After nearly four years of civil war and with at least 3 million people seeking shelter in neighboring countries, calling the Syrian refugee situation a crisis now sounds like an incredible understatement.
But as the need only promises to increase, Lebanon made it more difficult Monday for Syrians to flee to safety in what appears to be a question of money and space.
Syrians must now have a visa to enter Lebanon. That's a tall order for many who've left everything behind to escape the brutal violence. The Wall Street Journal reports a tourist visa requires proof of a hotel reservation, ID and $1,000. (Video via Euronews)
The United Nations High Commissioner for Refugees lists Lebanon and Turkey with virtually the same number of refugees from Syria, each with than 1.1 million people documented, but some estimate another half million undocumented refugees may be in Lebanon.
In Turkey and other host countries, those refugees have camps. Camps often lacking a full stock of supplies for such an overwhelming need, but camps nonetheless. Not so in Lebanon. (Video via United Nations High Commissioner for Refugees)
The country has host communities where refugees mostly live in squalor. Lebanon's crowded population already consisted of 4.5 million people, so add 1.5 million desperate refugees and the situation is understandably tense politically, economically and among the various religious sects.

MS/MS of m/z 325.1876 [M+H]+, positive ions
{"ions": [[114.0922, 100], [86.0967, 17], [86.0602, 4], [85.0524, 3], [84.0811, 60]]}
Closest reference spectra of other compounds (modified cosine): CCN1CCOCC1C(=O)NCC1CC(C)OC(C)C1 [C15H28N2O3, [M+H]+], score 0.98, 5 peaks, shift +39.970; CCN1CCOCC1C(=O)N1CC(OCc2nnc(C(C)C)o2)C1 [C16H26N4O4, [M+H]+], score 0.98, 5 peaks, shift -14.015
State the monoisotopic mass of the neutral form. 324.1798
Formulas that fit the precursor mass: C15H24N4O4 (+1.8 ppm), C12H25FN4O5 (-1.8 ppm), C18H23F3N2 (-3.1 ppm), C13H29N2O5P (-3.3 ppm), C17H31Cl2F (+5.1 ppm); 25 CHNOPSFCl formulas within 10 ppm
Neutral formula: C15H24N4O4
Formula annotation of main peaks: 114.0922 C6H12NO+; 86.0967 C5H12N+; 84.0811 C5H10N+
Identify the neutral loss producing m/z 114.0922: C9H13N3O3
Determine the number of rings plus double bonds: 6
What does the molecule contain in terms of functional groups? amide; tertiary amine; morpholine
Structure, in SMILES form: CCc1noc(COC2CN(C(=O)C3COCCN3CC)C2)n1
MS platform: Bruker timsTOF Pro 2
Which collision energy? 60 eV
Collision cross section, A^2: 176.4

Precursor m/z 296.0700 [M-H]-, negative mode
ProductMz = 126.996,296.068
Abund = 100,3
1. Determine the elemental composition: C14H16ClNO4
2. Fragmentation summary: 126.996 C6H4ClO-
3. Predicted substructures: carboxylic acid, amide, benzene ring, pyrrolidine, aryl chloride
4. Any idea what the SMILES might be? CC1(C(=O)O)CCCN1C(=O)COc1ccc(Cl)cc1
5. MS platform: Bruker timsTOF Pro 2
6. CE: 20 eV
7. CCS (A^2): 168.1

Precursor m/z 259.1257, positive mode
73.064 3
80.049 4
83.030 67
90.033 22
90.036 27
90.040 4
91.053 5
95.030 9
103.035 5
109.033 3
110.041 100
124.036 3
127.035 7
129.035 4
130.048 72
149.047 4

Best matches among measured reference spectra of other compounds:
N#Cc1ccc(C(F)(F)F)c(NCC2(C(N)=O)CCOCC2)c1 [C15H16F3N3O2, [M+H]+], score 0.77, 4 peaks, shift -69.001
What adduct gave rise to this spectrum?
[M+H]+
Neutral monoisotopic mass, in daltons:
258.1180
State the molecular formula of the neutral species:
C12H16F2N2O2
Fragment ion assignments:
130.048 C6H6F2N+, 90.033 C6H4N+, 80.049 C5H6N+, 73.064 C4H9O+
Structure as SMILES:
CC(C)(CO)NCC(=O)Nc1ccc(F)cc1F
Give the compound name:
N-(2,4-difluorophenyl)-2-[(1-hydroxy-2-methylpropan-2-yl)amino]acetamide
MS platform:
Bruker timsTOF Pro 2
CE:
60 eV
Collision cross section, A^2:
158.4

Lebanon's former head of the Syria crisis response told The Wall Street Journal about the competition for jobs, "It is a race to the bottom between the poorest Syrians and the poorest Lebanese."
While Lebanon has at times closed its border with Syria or limited the number of people coming into the country, this is perhaps its most significant escalation to quell the number of people entering the country. (Video via BBC)
Two weeks ago, Lebanon's social affairs minister announced the Syrian crisis has cost the country $20 billion since 2011, only a fraction of which has been supported by international aid.
Perhaps more concerning for the Lebanese, the BBC's Paul Wood, who's based in Beirut, said resentment of the refugees is growing. "Above all, many Lebanese fear the country's religious and sectarian balance is being altered in a way that will eventually trigger a renewed civil war here."
This video includes an image from Getty Images.